As the chore of water collection is primarily that of the women I direct much of my discussion and questions to them. I learn that the closest well is more than 5 kilometers from the village. The closest source of natural water is the Diarha River, roughly 1.5 kilometers from the center of the village. A woman routinely makes a minimum of five trips daily to the river to collect water for her family needs, which include water for drinking, cooking, cleaning, and sometimes bathing and laundry. To reduce the amount of water carried, laundry and bathing are often done at the river’s edge. With a basin balanced on her head and a baby strapped to her back, each woman makes the three kilometer roundtrip carrying a minimum of 20 liters of water each time, for a daily total of 15 to 18 kilometers. I am reminded that at the end of the dry season water is very scarce and the women scrape and dig the gravel away from the water points in the same way that the chimpanzees are forced to do in order to obtain water. And this is when the major conflicts over water occur between them. And this is exactly why we are here today.
Before leaving I review the terms of our agreement. A well is to be constructed inside the village; the villagers will free the designated zone of the river to the chimpanzees; the villagers will maintain a path from the main road for the truck to bring equipment and materials necessary for the well. It is also agreed that we will begin monitoring the chimpanzees’ presence at the river site once the rains have stopped. Although lacking money and possessions, the villagers generously provide me with a parting gift of a bowl of rice grain. I accept their gift and then kneel with the others for our parting prayers.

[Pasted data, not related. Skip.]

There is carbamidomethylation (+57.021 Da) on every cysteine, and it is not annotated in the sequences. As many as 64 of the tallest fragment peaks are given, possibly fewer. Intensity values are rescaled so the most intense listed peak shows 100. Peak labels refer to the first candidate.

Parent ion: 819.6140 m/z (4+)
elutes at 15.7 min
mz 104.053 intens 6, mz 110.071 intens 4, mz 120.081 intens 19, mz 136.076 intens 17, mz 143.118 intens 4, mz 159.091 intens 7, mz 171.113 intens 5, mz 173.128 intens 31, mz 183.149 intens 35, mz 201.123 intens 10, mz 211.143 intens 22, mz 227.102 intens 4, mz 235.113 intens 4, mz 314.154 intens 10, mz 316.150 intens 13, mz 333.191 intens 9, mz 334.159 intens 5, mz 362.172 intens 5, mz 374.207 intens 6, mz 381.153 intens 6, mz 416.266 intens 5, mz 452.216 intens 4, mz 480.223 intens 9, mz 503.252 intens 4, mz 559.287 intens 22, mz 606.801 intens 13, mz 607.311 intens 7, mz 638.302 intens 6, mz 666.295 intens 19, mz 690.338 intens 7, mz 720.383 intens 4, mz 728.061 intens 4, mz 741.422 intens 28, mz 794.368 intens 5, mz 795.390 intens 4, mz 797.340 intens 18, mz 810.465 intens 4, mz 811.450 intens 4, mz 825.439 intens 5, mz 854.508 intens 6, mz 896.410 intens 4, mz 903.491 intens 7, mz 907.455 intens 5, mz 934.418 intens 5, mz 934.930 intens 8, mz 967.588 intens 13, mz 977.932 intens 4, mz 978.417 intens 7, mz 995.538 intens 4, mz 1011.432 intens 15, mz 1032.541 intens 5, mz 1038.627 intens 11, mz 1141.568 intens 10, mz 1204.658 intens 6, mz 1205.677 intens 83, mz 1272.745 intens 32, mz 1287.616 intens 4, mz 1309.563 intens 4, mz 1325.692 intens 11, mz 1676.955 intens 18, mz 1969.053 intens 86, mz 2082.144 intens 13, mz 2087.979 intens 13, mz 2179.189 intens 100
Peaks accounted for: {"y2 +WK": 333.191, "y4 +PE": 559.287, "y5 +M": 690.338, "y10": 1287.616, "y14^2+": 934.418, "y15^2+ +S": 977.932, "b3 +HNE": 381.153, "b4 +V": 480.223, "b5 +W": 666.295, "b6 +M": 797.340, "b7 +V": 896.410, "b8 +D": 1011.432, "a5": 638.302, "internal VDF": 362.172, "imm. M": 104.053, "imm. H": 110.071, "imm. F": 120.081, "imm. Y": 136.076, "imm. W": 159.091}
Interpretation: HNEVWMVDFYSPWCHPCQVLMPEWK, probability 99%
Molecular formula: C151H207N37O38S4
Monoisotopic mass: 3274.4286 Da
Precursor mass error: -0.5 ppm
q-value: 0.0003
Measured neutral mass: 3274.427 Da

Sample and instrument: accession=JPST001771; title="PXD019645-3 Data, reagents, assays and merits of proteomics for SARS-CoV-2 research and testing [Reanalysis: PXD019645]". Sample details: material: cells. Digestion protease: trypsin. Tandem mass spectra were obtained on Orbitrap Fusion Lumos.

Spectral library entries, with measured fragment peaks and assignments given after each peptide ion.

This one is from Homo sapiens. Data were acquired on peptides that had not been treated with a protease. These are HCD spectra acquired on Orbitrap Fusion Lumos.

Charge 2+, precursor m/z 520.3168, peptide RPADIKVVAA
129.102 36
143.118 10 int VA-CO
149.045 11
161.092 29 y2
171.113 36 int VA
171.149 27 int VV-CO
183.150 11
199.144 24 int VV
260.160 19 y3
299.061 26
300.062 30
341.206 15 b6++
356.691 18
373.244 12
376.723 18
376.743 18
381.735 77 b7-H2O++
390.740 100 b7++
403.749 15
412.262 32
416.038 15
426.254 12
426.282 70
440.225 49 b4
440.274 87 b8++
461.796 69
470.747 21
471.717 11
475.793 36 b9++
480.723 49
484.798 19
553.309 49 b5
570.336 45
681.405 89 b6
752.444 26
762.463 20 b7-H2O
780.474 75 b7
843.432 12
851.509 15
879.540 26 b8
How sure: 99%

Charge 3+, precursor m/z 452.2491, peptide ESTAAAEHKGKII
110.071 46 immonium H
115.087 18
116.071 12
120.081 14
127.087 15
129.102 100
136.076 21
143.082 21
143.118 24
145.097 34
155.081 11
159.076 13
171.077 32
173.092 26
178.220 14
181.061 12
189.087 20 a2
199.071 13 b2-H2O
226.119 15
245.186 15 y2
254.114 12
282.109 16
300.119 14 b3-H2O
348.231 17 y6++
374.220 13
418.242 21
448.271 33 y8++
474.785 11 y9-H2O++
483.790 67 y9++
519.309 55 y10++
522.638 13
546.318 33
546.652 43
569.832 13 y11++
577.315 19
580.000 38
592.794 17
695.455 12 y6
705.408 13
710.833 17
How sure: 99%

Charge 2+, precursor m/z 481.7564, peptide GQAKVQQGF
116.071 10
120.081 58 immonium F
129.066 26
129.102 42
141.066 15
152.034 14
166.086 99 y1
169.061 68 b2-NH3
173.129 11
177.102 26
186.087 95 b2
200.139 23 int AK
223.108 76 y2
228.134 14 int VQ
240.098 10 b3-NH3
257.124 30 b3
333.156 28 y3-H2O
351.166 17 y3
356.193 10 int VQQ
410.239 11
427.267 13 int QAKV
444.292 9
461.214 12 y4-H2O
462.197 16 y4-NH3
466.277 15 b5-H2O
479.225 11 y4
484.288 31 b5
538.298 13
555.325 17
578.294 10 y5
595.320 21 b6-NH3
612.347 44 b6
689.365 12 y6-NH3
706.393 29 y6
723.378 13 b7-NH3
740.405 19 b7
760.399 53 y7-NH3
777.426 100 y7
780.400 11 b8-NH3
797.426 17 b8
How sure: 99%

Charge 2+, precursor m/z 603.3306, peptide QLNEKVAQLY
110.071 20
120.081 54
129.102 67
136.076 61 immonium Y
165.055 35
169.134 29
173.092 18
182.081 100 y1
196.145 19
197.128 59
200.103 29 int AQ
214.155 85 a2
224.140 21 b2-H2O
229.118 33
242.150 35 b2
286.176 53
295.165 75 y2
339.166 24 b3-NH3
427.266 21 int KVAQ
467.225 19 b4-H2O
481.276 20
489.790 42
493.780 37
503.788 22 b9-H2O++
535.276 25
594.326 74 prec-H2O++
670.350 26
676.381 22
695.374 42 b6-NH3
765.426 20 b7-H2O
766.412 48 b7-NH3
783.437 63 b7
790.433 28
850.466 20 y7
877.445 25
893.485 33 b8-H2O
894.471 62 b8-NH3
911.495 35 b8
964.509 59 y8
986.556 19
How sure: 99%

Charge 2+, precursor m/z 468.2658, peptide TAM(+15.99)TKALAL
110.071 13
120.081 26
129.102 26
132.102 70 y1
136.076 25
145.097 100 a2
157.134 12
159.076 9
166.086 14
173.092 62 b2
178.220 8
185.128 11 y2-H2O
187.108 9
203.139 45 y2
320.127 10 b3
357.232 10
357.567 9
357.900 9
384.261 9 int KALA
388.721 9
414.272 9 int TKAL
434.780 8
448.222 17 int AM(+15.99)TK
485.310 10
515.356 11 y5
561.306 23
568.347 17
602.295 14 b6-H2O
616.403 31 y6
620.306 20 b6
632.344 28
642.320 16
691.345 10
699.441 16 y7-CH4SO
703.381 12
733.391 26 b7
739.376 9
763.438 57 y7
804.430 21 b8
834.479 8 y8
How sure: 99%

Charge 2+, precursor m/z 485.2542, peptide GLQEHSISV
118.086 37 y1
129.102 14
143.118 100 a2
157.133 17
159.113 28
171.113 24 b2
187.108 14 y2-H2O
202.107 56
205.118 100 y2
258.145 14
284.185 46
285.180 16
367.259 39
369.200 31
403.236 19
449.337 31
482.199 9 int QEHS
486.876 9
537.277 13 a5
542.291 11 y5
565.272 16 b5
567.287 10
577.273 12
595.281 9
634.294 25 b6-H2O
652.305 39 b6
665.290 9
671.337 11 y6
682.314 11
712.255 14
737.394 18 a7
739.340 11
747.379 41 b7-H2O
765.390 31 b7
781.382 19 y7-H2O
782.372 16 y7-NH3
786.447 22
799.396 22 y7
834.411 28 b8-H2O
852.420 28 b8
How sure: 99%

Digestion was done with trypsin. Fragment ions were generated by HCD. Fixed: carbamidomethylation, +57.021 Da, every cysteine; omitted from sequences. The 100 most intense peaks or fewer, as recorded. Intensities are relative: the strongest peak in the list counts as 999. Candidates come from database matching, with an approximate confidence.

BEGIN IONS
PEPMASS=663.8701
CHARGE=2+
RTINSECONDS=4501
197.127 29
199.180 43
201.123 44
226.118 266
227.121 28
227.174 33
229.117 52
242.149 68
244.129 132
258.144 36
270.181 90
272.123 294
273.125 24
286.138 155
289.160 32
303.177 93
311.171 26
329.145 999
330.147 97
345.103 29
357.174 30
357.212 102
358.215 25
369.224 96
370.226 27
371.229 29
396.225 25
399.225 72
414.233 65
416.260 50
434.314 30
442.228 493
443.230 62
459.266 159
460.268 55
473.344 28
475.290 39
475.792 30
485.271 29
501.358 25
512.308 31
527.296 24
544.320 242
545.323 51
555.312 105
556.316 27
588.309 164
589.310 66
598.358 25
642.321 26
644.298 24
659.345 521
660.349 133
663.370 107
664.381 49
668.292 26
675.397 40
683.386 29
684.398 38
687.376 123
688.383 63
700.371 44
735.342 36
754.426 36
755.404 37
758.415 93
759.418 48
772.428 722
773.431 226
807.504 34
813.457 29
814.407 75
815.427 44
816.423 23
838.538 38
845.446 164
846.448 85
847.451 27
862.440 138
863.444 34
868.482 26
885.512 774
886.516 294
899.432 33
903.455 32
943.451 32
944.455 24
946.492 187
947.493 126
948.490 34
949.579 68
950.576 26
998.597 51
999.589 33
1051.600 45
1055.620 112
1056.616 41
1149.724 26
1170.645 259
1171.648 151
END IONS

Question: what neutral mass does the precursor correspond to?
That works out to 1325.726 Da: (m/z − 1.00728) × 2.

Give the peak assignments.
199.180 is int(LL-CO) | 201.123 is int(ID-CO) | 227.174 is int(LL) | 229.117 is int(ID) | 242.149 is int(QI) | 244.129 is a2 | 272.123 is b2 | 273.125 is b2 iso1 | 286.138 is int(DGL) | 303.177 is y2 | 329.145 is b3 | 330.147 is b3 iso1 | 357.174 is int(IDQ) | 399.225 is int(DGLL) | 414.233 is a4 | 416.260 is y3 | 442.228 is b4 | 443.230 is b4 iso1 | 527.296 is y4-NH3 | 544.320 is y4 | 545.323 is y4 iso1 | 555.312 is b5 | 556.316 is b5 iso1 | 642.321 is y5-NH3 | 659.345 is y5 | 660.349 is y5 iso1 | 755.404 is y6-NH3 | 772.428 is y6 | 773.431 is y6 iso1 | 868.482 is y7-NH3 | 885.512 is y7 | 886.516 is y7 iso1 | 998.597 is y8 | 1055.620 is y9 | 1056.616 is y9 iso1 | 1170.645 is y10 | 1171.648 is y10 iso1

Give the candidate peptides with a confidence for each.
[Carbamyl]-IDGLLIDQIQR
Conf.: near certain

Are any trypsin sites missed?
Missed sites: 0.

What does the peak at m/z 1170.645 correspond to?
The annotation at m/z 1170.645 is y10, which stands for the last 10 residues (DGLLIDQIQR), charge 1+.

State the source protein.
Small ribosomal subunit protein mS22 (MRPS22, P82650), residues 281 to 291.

As we drive away, my mind is on all the tasks I need to address: Inform the local government officials, locate someone to contract for the well, and purchase and transport the supplies. I have only eight weeks until the rainy season will make work impossible.
My mobile phone rings. The name SALEMATA appears on the small screen. Calling from a telecenter roughly 20 kilometers from Mbouboura, Gaby’s voice is triumphant as he tells me that the well is finished. After numerous difficulties, many relating to transport of materials, Gaby and Lama, the two young Bassari entrepreneurs responsible for the construction of the well, managed to complete their contract only two weeks later than scheduled. And just in time. The rains have already started to descend.
I arrive in Ethiolo the following evening. The rains have already started pushing the heat of April and May aside. It rains all night and I sleep comfortably for the first time in months. I am awakened by the calls of chimpanzees coming from the Patee mountain, the site of our first well.